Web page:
First, some back story about the song composed by Frank Loesser in 1944.  Loesser and his wife Lynn Garland would sing this song at parties when entertaining, or an act was expected from all of the party guests.  It was the couple’s exclusive party bit for years until Loesser sold the rights to MGM, who included the song in their Esther Williams musical Neptune’s Daughter in 1949.  From that point on, it has been covered numerous times by a number of singing duos.

It was more innocent in the context of the time it was written: the artistic and destructive crucible of World War Two.  This was a time when many couples were separated by the global conflict: the woman were at home keeping the (stereotypical) “home fires burning” and working in the factories, while their men were off risking all in the fight against bigotry and intolerance.  The idea that these people could be on the same continent, let alone in a cozy room protected from the elements, could have been a very heart-warming antidote to the misery and loneliness of fighting a war.

Sadly, the song was not recorded in time to have this effect on the fighting heroes and heroines of the Greatest Generation. Still, we can only imagine the effect on morale it could have had if it had been recorded and rushed into mass production like The Christmas Song and I’ll Be Home for Christmas.

Until a few years ago, the song was always seen as a cute, possibly risqué, work of art about a flirting couple debating the merits of the woman going home in a freezing blizzard.  The man invites her to stay and because the narrative ends just when the woman consents to staying (let’s repeat this part boldly, consents to staying) it is left to the listening audience and their discerning minds to imagine what happens next.  We can only conclude that since many people in the audience are now thinking that it’s about date rape that we in the audience are a dirty-minded lot.

The fellow in the song could have bowed to the strict moral code of the times, gave up his bed for the night for the woman’s comfort while he slept on the couch.  I would argue that this is entirely plausible outcome which is, once again, left to the imaginations of the receiving audience.  Regardless if the outcome did turn out to be this innocent, the woman in the song does raise a valid point: the neighbors will still talk.

I reiterate that the song is a work of art subject to wide interpretation of its meaning like all other works of art. We shouldn’t have to say this but perhaps we do: Baby It’s Cold Outside did not invent the idea of using chemicals to seduce a lover.  This idea has been around I dare say for at least a millennium or two, or possibly three.  In that time, many of us of the male gender have for the most part behaved like and conducted ourselves as perfect gentlemen.  While other times, we have allowed our hormones to conquer our logic and sense of right/wrong and behaved like absolute pigs.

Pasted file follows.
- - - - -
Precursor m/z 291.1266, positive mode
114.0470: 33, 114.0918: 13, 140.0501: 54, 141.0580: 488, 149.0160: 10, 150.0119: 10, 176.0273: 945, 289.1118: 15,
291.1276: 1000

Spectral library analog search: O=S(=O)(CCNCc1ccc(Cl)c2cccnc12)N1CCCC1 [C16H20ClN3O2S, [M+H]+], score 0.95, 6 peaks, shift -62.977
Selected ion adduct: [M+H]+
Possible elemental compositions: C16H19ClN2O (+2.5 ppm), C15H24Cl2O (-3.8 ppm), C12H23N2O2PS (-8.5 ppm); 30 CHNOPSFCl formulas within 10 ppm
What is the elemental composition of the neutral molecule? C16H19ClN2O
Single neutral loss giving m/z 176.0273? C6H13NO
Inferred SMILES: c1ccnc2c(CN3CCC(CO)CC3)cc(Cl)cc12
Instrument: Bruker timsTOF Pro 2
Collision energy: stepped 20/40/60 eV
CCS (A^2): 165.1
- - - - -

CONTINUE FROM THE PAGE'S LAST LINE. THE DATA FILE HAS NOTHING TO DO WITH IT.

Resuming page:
Now it appears that the proponents of the #MeToo movement believe that banning this song will put to rest these animalistic tendencies forever.  Sorry, this is unlikely to happen.  Reality must seem so inconvenient for the naïve among us.

Banning the song would be much like denying our history.  Now don’t make me play the “If-you-don’t-know-your-history-then-you’re-doomed-to-repeat-it” card. This is not just a tenet of the history discipline; it’s common sense.  If one makes a mistake that hurts others, and doesn’t realize that he has hurt others, then he is most likely to do the same action over and over again, and hurting more and more people each time he repeats this same action.

Date rape is a very serious problem and has hurt a lot of people.  It deserves to be talked about so that more people are aware of the gravity of this act.  Hopefully, it would happen less and less as time goes on, and also hopefully it would happen regardless if this song and our attendant history are swept under our cultural carpet as if the problem doesn’t exist.

The song, if you choose to interpret it as recipe for committing sexual assault (and it is your choice to interpret it as such), then it can be used as a teachable moment of morality. 

Granted that this should not have to be taught, but judging from the many Weinsteins, Cosbys, and Ailes of the world, it is clearly not understood as being wrong by everyone.  In any event, banning the song is tantamount to pretending that the problem doesn’t exist.

(Thank you for reading. Nothing humorous to read here. Move along.)